Then it dropped to Level 4, and then to Level 3, and liquor could be sold again. But it was stopped again at Level 3, but the rationale was somewhat different, since by that time a lot of other non-essentials could be sold. The problem was that when liquor was sold again, there was more domestic violence, more drunken driving, and more fights generally, and this was filling up the hospitals which needed the beds for the expected inrush of people infected with Covid19.

We have had some booze in the house for years, and once we had finished the Chateau de Cardboard we had bought to drink with our dinner once or twice a week, I went to make an inventory of what we have. Here it is:
A sip of Jerepigo. Brandy for a Christmas cake (if we can afford the other ingredients), a couple of bottles of table wine and some Marula mampoer.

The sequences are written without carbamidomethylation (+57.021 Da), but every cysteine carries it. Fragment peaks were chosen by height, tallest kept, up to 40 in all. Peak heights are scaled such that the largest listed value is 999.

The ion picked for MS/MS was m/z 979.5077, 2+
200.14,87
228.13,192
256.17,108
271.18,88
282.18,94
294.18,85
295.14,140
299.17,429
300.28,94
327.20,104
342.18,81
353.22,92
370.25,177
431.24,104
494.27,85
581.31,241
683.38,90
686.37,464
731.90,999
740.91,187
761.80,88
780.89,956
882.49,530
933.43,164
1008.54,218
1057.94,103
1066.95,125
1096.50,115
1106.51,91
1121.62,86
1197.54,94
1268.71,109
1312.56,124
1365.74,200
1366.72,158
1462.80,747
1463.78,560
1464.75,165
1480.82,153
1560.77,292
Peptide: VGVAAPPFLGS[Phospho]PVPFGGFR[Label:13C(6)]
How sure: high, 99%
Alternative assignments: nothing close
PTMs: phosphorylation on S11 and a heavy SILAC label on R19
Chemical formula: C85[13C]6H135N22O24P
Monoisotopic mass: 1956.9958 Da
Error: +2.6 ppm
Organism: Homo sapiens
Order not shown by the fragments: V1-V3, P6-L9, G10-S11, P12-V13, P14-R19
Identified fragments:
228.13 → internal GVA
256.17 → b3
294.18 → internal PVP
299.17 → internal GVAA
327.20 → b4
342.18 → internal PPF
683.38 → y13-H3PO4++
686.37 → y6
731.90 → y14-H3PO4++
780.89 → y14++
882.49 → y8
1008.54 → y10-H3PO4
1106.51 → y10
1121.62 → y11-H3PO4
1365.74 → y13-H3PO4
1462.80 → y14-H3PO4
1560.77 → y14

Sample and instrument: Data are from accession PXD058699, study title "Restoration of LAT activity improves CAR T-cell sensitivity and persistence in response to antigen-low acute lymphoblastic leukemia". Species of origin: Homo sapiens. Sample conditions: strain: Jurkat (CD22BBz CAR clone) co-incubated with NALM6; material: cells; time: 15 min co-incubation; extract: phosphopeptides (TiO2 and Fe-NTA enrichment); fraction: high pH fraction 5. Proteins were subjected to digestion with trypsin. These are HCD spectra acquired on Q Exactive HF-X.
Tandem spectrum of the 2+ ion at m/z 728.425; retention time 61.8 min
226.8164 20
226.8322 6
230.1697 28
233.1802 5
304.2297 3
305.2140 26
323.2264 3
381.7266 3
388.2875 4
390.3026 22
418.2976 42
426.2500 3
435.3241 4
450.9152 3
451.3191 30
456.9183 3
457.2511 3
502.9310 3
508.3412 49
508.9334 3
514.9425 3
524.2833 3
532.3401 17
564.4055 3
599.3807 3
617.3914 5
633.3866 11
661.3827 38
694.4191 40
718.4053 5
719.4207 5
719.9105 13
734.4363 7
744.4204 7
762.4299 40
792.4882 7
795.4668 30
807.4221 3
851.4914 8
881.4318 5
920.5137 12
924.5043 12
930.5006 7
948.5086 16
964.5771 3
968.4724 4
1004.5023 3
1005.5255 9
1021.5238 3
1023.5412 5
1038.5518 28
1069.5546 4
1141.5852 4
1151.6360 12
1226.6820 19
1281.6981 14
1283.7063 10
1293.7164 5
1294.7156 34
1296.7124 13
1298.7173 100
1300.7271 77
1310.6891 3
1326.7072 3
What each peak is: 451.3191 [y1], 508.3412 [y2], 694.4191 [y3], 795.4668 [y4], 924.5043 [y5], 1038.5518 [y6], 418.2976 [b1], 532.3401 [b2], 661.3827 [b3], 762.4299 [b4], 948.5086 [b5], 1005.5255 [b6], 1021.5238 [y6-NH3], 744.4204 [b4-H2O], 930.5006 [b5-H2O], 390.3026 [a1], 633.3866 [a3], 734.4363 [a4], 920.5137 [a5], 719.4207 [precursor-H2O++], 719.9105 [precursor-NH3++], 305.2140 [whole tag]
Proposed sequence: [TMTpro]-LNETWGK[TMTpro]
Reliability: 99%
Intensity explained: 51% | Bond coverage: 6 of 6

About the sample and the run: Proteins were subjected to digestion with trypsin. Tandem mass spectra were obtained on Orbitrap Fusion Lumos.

And looking at that, I have a suggestion for the government for a compromise solution which should make a lot more people more happy. 

Keep the ban on hard liquor sales, but allow the sale of wine and beer, and limit them to one bottle of wine or one six-pack of beer per purchase. . 

That should give the wine industry and its employees a chance to recover while not filling the hospitals too rapidly with non-Covid patients. 

And when we're allowed to go back to church, we'll need that sip of Jerepigo for communion. 


Seeing if the new Blogger editor has improves